Fitness and Aging
By Don S. Otis
Jim is a 66-year-old former retired professor. He is a hiker, plays squash and has kayaked the Hudson River, The Columbia, and The Florida Keys. He is always looking for some new adventure, a new challenge. In functional terms, Jim is much younger than his chronological age.
There are people Jim’s age who are functionally much older; they can’t begin to imagine weeks of paddling or hiking eight or ten miles in the backcountry. It is no surprise that as we age, our bodies don’t perform like they did in our 20s or 30s. A few obvious changes include a diminished capacity to process oxygen, shortening or tightening of muscles (decrease in flexibility), loss of muscle mass, arthritis or osteoporosis (thinning of the bones), susceptibility to disease.
While we cannot stop the aging process, we can take measures that will slow it down and decrease our functional age like Jim did. Even people, who are slightly overweight and exercise, have half the death rate of those who are lean but don’t exercise. Our Creator made our bodies for activity. In our sedentary culture, we drive when we can walk, we sit when we can stand and we circle the parking lot looking for a parking space.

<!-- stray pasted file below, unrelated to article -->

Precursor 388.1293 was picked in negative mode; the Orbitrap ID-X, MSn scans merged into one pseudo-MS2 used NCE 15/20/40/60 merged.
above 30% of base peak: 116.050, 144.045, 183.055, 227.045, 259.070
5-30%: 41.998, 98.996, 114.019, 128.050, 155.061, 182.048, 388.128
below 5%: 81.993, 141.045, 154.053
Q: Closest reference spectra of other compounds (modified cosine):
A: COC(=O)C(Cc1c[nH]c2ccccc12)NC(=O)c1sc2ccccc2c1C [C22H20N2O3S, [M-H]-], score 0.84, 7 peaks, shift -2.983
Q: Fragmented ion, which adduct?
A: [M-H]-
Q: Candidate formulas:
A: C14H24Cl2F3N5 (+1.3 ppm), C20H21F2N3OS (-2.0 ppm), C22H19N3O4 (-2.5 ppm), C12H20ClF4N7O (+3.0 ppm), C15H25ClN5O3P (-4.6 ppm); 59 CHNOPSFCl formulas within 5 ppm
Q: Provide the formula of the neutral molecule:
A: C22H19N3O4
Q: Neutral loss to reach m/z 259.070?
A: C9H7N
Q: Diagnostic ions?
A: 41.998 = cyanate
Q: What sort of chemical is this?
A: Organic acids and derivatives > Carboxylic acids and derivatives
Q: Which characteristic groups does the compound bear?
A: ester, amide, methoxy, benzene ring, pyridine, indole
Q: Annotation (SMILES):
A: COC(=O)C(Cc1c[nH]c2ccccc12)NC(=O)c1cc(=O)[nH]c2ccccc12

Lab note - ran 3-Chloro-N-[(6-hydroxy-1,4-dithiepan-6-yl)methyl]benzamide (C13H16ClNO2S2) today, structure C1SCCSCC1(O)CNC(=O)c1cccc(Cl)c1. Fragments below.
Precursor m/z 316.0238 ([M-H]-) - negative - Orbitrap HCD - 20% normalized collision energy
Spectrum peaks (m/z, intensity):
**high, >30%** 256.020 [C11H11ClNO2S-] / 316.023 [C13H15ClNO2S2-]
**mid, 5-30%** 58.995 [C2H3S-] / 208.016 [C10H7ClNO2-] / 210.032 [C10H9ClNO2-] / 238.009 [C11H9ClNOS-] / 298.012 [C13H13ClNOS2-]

The amazing thing about regular fitness is that it lowers the risk of many kinds of cancer and heart disease, builds our immune system, lowers our blood pressure and enables us to deal with stress or depression better. As my octogenarian uncle once said, “Getting old is not for sissies,” and this is from a man who plays tennis nearly every day. There is no panacea for aging, but exercise is about as close as we can get.
We can make choices that will change our lives. No matter what your age, you can live longer and healthier. Here are ten factors that can make a difference.
1. Become physically active.
2. Maintain muscle strength through weight-bearing exercise or activity.
3. Keep socially active.
4. Control your lifestyle and habits.
5. Don’t accept chronological age as a barrier.
6. Explore mental and physical boundaries.
7. Stay optimistic, smile, laugh.
8. Nurture your spiritual life.
9. See your doctor regularly for check ups.
10. Set new goals, seek new adventures.
As we get older, we tend to use our lack of energy, weakness, weight or other limitations as excuses to stop pursuing new challenges. Jim no longer expects to compete with 20- and 30-year-olds. Instead, he has revised his expectations for himself. He is realistic about his limitations, but he doesn’t let these limitations stop him from seeking new adventures. He uses weight training as a means to do what he loves most–kayak and hike.
What do you want to do? Don’t be timid about setting goals. Be realistic. Be consistent.
Don S. Otis is the author of Staying Fit After Forty, and a personal trainer living in Canon City, Colorado. He is the newest member of The Christian Pulse’s Health and Fitness Team. He can be reached at Don@veritasincorporated.com. © 2009